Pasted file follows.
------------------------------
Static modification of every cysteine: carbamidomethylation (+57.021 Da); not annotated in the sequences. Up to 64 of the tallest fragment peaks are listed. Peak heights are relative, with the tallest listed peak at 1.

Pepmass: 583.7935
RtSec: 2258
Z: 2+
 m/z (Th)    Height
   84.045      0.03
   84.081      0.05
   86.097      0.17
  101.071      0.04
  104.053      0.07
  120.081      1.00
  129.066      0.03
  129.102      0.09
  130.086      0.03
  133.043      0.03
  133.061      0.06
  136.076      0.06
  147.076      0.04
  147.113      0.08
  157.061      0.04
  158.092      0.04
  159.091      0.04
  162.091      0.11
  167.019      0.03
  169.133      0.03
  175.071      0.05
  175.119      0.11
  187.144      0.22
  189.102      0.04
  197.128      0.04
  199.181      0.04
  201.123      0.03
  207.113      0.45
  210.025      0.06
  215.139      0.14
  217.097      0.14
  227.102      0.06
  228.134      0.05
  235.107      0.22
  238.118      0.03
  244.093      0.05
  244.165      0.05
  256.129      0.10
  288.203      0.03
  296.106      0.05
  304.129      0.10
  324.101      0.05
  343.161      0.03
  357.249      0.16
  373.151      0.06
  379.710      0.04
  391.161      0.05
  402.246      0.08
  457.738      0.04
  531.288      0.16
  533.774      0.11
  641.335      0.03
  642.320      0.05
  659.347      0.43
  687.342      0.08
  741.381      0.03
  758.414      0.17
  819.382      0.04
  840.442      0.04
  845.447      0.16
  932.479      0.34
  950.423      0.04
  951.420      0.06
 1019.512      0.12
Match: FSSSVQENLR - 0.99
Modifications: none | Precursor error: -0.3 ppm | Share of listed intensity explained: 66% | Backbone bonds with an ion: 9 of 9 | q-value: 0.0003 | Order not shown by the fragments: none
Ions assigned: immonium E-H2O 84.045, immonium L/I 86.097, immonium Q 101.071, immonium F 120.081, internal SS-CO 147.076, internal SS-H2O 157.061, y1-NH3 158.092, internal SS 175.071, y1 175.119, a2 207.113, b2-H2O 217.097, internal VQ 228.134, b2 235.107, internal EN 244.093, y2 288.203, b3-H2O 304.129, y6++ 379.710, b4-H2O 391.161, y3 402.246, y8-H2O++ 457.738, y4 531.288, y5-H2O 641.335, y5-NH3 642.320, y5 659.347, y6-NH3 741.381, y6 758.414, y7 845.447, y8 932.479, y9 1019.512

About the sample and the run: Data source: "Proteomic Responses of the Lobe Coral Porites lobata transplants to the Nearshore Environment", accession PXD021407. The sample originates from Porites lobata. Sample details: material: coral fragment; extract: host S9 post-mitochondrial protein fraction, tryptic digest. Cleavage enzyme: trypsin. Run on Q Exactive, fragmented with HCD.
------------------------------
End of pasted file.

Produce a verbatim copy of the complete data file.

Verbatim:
Static modification of every cysteine: carbamidomethylation (+57.021 Da); not annotated in the sequences. Up to 64 of the tallest fragment peaks are listed. Peak heights are relative, with the tallest listed peak at 1.

Pepmass: 583.7935
RtSec: 2258
Z: 2+
 m/z (Th)    Height
   84.045      0.03
   84.081      0.05
   86.097      0.17
  101.071      0.04
  104.053      0.07
  120.081      1.00
  129.066      0.03
  129.102      0.09
  130.086      0.03
  133.043      0.03
  133.061      0.06
  136.076      0.06
  147.076      0.04
  147.113      0.08
  157.061      0.04
  158.092      0.04
  159.091      0.04
  162.091      0.11
  167.019      0.03
  169.133      0.03
  175.071      0.05
  175.119      0.11
  187.144      0.22
  189.102      0.04
  197.128      0.04
  199.181      0.04
  201.123      0.03
  207.113      0.45
  210.025      0.06
  215.139      0.14
  217.097      0.14
  227.102      0.06
  228.134      0.05
  235.107      0.22
  238.118      0.03
  244.093      0.05
  244.165      0.05
  256.129      0.10
  288.203      0.03
  296.106      0.05
  304.129      0.10
  324.101      0.05
  343.161      0.03
  357.249      0.16
  373.151      0.06
  379.710      0.04
  391.161      0.05
  402.246      0.08
  457.738      0.04
  531.288      0.16
  533.774      0.11
  641.335      0.03
  642.320      0.05
  659.347      0.43
  687.342      0.08
  741.381      0.03
  758.414      0.17
  819.382      0.04
  840.442      0.04
  845.447      0.16
  932.479      0.34
  950.423      0.04
  951.420      0.06
 1019.512      0.12
Match: FSSSVQENLR - 0.99
Modifications: none | Precursor error: -0.3 ppm | Share of listed intensity explained: 66% | Backbone bonds with an ion: 9 of 9 | q-value: 0.0003 | Order not shown by the fragments: none
Ions assigned: immonium E-H2O 84.045, immonium L/I 86.097, immonium Q 101.071, immonium F 120.081, internal SS-CO 147.076, internal SS-H2O 157.061, y1-NH3 158.092, internal SS 175.071, y1 175.119, a2 207.113, b2-H2O 217.097, internal VQ 228.134, b2 235.107, internal EN 244.093, y2 288.203, b3-H2O 304.129, y6++ 379.710, b4-H2O 391.161, y3 402.246, y8-H2O++ 457.738, y4 531.288, y5-H2O 641.335, y5-NH3 642.320, y5 659.347, y6-NH3 741.381, y6 758.414, y7 845.447, y8 932.479, y9 1019.512

About the sample and the run: Data source: "Proteomic Responses of the Lobe Coral Porites lobata transplants to the Nearshore Environment", accession PXD021407. The sample originates from Porites lobata. Sample details: material: coral fragment; extract: host S9 post-mitochondrial protein fraction, tryptic digest. Cleavage enzyme: trypsin. Run on Q Exactive, fragmented with HCD.